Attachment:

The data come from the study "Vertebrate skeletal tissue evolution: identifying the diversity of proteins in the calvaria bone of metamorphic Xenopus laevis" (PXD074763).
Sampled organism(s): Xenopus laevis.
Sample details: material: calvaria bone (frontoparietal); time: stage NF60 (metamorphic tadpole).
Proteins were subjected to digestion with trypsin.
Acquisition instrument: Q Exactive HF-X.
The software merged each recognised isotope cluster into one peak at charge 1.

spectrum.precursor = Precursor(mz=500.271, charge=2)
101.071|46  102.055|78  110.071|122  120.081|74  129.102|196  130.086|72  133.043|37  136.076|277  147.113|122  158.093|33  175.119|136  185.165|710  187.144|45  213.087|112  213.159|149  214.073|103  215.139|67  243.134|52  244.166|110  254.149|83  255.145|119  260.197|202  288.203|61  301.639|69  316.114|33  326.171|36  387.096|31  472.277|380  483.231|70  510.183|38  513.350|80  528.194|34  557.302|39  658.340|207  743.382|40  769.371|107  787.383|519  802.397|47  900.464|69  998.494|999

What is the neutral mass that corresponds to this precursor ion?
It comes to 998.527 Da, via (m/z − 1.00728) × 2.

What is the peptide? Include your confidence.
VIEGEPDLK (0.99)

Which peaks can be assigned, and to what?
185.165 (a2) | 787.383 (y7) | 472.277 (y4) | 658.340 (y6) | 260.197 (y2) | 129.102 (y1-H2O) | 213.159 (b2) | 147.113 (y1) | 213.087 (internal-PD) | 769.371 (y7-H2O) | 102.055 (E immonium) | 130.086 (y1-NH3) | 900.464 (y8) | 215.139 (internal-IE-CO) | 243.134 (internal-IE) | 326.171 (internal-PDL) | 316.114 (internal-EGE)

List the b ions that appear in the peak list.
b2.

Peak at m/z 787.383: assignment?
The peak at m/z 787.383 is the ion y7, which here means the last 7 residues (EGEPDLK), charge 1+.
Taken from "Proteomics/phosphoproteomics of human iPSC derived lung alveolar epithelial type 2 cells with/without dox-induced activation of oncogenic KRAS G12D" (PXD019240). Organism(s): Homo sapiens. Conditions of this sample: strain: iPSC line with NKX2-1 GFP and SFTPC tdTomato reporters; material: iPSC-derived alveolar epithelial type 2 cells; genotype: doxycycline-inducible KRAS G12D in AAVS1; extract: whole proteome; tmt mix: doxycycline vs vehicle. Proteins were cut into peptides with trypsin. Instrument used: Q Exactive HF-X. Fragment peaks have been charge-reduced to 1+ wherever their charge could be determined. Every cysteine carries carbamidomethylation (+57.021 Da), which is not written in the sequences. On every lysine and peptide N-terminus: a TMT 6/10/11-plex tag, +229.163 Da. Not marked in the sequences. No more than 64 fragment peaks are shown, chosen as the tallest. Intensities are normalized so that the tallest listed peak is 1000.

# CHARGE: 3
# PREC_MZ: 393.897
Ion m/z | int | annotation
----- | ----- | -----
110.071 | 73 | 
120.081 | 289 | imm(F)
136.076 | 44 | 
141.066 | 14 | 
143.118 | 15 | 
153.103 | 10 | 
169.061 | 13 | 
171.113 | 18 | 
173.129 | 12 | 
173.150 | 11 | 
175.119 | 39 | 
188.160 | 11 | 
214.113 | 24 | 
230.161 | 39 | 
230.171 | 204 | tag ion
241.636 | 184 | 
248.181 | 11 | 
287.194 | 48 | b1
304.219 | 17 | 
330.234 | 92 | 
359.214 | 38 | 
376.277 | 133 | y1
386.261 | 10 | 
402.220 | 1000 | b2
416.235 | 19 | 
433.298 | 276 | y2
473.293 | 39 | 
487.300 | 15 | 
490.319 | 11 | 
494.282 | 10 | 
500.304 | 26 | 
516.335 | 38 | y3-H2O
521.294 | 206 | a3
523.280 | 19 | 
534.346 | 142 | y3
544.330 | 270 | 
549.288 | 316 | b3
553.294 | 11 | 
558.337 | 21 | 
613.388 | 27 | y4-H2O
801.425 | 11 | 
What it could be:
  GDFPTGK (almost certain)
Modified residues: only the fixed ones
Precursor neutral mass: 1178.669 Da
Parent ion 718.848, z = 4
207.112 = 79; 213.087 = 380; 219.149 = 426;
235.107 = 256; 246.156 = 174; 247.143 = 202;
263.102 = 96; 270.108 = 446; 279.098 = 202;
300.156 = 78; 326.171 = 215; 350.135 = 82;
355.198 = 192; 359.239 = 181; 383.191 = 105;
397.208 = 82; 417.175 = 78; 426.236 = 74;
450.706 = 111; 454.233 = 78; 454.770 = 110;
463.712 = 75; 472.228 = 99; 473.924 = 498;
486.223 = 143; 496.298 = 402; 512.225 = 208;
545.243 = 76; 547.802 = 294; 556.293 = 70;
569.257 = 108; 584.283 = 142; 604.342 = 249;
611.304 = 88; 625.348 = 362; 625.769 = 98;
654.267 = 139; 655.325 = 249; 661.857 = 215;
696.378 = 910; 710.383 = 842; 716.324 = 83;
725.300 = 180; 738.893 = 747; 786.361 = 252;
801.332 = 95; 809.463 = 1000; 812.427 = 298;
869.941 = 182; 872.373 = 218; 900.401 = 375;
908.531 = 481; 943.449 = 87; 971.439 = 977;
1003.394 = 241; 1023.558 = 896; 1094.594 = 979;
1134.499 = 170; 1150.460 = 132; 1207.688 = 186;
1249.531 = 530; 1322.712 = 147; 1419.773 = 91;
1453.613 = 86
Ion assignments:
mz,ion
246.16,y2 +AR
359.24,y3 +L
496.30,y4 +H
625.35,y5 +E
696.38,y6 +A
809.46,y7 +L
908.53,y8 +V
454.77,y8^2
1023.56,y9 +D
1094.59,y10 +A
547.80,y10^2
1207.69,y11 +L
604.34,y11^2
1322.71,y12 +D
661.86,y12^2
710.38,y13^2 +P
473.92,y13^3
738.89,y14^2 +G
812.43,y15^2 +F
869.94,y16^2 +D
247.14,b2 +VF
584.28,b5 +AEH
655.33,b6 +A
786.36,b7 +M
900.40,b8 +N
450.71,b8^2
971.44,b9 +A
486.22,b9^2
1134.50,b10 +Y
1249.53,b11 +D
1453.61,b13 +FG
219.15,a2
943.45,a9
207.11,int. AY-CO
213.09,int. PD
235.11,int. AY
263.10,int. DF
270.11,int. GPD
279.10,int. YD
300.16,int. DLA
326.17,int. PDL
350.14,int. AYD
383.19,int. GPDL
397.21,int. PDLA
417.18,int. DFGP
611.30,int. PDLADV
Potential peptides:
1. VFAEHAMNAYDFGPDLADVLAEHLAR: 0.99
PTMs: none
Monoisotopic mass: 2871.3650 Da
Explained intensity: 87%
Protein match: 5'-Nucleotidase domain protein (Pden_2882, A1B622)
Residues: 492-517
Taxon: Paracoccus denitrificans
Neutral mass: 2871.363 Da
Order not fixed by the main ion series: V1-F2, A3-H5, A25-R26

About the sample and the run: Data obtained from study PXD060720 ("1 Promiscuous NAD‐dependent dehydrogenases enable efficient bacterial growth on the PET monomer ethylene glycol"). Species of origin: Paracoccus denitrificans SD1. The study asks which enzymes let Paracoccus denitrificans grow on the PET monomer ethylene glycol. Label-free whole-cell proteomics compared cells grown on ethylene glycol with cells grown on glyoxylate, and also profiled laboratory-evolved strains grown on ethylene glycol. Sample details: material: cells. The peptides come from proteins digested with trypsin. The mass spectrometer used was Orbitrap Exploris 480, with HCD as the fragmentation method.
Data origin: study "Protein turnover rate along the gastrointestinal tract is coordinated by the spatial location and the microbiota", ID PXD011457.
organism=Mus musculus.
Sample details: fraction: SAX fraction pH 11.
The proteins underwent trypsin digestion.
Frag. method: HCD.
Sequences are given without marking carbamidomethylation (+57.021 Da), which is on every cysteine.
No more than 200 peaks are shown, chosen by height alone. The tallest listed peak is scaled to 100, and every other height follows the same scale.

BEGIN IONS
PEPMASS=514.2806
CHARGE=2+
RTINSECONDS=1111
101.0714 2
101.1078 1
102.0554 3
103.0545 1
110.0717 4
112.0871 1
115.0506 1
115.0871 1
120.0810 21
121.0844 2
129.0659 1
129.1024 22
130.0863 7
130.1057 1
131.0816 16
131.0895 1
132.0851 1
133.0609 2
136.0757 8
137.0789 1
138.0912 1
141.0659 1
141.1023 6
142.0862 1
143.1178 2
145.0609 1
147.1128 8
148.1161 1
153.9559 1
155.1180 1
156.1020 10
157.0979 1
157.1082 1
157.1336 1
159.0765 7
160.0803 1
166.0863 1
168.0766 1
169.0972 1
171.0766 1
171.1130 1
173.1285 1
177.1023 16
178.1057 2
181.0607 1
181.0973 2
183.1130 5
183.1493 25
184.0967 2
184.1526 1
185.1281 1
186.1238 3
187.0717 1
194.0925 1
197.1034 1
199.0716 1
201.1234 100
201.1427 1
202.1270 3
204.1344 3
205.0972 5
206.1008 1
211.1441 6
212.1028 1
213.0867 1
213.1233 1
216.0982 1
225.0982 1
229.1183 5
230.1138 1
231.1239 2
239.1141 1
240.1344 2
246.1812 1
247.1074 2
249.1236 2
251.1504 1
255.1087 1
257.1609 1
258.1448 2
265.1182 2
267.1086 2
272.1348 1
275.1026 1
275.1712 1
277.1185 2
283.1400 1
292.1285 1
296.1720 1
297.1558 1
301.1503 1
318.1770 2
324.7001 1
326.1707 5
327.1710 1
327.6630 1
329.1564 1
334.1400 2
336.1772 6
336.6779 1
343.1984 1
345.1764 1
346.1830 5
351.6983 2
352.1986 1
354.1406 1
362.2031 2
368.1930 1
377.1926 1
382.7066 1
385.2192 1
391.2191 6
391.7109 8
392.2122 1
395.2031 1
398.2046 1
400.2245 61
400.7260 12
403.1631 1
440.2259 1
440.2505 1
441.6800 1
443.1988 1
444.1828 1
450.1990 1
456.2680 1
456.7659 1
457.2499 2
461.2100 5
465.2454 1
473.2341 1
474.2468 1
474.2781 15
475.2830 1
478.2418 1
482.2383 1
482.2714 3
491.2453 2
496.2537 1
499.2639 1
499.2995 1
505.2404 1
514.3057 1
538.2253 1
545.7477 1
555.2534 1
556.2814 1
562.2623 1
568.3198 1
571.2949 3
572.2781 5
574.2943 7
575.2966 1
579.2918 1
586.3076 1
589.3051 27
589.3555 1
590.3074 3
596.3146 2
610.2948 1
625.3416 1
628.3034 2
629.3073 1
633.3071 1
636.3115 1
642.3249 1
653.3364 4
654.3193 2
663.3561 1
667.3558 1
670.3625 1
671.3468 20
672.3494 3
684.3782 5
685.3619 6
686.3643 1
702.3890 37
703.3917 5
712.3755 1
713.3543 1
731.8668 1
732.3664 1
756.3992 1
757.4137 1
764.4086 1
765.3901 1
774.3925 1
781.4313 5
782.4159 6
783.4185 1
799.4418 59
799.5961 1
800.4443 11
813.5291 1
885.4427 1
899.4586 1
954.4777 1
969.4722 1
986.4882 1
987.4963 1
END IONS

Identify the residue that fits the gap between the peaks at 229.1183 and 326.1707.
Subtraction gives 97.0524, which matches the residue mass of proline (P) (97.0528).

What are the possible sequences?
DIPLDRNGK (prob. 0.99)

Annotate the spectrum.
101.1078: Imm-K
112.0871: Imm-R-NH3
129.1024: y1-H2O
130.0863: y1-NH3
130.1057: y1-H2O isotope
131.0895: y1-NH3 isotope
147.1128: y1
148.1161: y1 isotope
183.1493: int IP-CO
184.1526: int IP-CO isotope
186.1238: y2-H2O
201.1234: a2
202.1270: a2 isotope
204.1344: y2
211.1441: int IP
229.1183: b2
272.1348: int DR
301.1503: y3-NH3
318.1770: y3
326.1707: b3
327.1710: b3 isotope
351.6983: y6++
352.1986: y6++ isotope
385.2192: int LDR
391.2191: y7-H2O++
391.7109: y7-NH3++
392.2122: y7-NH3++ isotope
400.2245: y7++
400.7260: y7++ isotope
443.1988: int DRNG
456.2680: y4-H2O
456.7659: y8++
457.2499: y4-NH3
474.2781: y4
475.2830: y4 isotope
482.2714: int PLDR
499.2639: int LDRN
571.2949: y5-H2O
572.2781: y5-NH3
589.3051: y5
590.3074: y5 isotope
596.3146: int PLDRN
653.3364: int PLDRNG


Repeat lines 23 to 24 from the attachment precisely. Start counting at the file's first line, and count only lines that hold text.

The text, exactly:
----- | ----- | -----
110.071 | 73 | 